Specific aspects:

  • The employer may use this type of agreement if the total number of such agreements does not exceed 10% of the overall number of employment agreements. If there are less than 10 employees, only one agreement with flexible working hours may be concluded.
  • The agreement should specify a weekly number of working hours and working days; their number should not exceed that provided for ordinary employment agreements.
  • Compensation will be paid for hours actually worked.
  • Minimum working time is 32 hours per month. Should an employee work less than 32 hours during a month, such employee might not be paid less than for 32 working hours.
  • It is possible to provide for additional grounds for termination of the agreement.
  • The employee who has worked under an agreement with flexible working hours for more than 12 months has the right to request the employer to conclude a fixed-term or an indefinite term employment agreement.

Hence, the adopted Law allows more flexible regulation of labor relations. In particular, the employers will be able to engage workforce only when there is a task to be performed, and the employees will be able to work for several employers concurrently and schedule their work at their own discretion.

In our opinion, such legislative changes will have a favorable effect on the domestic labor market.

New requirements to the insurance broker activities

As of 05 July, the NBU’s Decree No.135 came into force regarding updates of the requirements to the activities of insurance brokers and insurance intermediaries. Among other things, the Decree specifies:

  • Determination of a list of insurance intermediation services; standardizes the types of services of insurance brokers.
  • Set of the requirements for the professional suitability for managers of insurance brokers.
  • Set of the procedure for registration of brokers and entering in the register.
  • Set of the procedure for performing intermediation activities with non-resident insurers.

The lack of legal regulations in insurance intermediation often raised concerns of the business about whether the regulatory authority might apply sanctions for some or other actions. In our opinion, new regulations will facilitate the activities of insurance brokers.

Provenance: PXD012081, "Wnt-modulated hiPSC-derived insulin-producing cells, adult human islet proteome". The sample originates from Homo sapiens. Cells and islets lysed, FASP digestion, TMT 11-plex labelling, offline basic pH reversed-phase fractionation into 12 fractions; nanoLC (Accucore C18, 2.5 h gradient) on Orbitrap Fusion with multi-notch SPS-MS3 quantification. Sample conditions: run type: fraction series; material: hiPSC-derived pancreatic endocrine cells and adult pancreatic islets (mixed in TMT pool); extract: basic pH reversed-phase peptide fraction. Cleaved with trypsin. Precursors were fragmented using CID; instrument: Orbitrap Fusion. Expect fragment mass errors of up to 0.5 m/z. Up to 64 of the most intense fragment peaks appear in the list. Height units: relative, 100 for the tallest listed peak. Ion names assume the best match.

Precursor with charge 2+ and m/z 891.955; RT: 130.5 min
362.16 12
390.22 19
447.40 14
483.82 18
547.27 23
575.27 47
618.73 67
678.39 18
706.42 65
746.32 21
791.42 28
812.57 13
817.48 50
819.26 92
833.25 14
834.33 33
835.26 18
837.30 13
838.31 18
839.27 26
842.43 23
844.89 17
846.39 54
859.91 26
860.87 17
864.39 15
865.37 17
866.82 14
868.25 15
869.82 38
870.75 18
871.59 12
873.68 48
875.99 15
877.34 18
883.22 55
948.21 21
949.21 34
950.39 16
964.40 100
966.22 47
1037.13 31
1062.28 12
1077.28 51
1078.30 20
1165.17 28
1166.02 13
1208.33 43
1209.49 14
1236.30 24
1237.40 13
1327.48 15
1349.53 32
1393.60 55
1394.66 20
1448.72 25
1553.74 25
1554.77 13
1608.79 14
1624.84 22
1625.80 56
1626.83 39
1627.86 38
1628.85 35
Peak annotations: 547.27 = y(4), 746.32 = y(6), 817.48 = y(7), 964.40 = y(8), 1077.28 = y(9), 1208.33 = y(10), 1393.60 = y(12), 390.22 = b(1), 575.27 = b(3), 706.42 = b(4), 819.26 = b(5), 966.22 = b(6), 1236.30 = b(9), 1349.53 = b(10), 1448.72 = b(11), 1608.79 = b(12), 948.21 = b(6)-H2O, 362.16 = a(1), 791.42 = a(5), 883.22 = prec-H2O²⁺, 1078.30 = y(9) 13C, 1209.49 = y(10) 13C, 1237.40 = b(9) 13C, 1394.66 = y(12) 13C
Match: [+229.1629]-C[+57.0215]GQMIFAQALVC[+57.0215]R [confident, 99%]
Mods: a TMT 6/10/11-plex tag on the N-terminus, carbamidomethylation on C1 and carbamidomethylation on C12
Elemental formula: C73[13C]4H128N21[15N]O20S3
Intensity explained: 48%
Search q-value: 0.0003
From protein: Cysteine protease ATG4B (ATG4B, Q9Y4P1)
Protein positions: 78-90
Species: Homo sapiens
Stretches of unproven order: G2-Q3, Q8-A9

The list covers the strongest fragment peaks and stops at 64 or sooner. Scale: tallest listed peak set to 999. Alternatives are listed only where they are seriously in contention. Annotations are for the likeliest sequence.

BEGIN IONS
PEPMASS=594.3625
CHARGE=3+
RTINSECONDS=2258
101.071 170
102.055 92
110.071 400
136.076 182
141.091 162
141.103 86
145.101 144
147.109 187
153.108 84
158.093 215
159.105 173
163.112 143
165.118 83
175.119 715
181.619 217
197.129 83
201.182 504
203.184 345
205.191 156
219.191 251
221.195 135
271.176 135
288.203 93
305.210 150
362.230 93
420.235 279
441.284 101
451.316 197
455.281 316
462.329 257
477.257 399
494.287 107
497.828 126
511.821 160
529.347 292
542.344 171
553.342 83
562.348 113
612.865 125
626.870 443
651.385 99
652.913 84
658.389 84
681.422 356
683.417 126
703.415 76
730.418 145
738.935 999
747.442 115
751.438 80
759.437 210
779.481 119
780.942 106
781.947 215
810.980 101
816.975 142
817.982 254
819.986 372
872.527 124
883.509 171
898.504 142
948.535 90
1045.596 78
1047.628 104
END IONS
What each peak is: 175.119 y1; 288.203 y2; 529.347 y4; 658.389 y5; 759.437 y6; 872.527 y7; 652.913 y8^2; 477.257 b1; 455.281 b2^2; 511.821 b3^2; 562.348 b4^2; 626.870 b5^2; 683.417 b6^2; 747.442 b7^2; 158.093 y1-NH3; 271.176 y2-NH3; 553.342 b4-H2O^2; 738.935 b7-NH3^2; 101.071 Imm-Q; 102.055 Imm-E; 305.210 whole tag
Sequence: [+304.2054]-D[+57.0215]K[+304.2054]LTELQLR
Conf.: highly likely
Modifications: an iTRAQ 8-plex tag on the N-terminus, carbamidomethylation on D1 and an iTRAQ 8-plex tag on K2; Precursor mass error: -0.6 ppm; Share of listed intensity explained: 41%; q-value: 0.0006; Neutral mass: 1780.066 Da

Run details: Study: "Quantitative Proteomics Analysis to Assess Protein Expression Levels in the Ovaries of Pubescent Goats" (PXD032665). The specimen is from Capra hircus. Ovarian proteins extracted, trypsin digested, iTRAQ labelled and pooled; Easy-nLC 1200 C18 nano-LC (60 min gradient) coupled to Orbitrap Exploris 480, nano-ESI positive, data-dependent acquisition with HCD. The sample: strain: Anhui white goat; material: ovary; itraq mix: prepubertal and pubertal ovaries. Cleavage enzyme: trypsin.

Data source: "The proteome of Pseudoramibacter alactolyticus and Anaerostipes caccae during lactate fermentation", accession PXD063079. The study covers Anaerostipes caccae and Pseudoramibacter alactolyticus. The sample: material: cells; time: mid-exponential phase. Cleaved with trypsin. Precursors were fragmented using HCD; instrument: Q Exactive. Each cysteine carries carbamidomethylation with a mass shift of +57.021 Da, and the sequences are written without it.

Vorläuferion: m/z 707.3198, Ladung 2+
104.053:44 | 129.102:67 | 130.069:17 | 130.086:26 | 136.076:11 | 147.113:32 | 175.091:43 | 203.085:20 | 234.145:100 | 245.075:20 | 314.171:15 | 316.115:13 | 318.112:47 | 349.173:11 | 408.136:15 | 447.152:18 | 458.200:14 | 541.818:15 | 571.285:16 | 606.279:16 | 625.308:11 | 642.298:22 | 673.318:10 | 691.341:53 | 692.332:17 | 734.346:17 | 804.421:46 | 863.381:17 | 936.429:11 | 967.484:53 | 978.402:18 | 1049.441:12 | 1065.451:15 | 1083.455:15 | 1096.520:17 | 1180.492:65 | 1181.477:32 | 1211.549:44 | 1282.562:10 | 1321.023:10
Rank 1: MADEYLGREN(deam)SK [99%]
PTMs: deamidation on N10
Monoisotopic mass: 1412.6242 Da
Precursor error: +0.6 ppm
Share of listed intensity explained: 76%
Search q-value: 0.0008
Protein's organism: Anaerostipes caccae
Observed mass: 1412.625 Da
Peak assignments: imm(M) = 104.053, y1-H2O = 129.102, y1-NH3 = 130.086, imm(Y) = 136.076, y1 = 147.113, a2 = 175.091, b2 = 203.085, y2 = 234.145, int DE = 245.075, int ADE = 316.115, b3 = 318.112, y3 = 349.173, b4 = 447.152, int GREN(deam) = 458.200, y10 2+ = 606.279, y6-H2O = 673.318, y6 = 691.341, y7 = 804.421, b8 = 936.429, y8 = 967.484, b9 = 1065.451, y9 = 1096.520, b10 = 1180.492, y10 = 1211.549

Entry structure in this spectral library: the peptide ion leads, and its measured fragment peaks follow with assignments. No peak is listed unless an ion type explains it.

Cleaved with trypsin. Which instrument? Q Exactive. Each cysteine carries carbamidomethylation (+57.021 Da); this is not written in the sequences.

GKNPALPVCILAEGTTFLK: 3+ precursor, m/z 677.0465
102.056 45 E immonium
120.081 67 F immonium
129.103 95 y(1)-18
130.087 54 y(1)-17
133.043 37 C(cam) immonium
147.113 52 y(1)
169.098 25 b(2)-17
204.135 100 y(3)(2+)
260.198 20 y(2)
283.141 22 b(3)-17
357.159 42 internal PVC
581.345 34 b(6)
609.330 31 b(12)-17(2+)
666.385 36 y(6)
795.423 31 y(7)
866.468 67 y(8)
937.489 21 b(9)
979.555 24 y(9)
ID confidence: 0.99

Recognition of European electronic signatures in banking sector

On July 12, the NBU’s Decree No. 140 aimed at revitalizing the cross-border electronic document flow in the banking sector came into effect. According to it, Ukrainian banks, subsidiaries of foreign banks, and participants of payment systems must recognize qualified electronic signatures and seals created/generated in accordance with EU laws. It means that if a bank or a payment system receives a document bearing a qualified electronic signature compliant with EU standards, it must accept and process a respective document. Rejection or non-acceptance of a such electronic document on the sole ground that it is signed with a European qualified electronic signature constitutes a violation of the Decree.

This new regulation will apply until Ukraine and the EU enter into an agreement on mutual recognition of qualified electronic trust services.

In our opinion, this is a forward-looking initiative of the NBU that might facilitate the use of electronic documents for making settlements in foreign economic activities.

Updated list of activities that require licenses /permits

Kindly reminding that by its Resolution No.314 dated March 18 , the CMU allowed carrying out licensing/permitting activities on the grounds of filed declarations (except for certain activities), for the period of martial law.